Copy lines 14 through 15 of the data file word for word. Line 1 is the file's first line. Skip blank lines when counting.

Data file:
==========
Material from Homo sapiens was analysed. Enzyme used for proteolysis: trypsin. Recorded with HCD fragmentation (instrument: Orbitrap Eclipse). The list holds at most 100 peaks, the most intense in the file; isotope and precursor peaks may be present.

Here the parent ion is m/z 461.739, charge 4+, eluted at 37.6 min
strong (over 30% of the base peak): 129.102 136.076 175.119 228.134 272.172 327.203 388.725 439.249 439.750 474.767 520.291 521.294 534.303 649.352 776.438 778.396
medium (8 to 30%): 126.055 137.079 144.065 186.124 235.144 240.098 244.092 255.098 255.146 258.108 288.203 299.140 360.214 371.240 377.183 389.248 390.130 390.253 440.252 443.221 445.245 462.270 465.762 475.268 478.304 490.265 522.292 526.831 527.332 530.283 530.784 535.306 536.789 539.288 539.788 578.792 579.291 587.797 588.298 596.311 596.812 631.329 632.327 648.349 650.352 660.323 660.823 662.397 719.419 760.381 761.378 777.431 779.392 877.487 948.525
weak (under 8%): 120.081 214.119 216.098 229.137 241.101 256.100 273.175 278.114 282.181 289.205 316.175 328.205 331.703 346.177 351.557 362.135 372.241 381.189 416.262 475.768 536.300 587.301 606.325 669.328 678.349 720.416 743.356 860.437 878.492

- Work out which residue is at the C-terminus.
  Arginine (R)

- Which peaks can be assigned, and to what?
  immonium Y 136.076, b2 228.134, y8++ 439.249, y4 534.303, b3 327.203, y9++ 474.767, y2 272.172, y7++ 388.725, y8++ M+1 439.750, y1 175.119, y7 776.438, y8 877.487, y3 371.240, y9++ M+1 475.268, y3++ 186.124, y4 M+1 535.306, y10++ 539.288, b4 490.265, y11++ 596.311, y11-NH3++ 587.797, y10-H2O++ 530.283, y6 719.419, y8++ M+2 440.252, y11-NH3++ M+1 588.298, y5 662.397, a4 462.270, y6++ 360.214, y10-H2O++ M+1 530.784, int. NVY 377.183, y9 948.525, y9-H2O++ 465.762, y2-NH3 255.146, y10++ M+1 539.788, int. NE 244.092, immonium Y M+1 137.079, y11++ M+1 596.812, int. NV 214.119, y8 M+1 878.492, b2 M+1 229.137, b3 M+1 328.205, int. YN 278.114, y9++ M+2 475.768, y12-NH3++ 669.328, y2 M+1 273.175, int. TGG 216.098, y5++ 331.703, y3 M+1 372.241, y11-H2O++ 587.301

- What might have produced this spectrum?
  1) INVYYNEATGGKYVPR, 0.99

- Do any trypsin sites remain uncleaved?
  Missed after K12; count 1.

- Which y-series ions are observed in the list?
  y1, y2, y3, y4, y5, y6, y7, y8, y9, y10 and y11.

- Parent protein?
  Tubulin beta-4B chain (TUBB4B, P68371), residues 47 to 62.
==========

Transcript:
- Which y-series ions are observed in the list?
  y1, y2, y3, y4, y5, y6, y7, y8, y9, y10 and y11.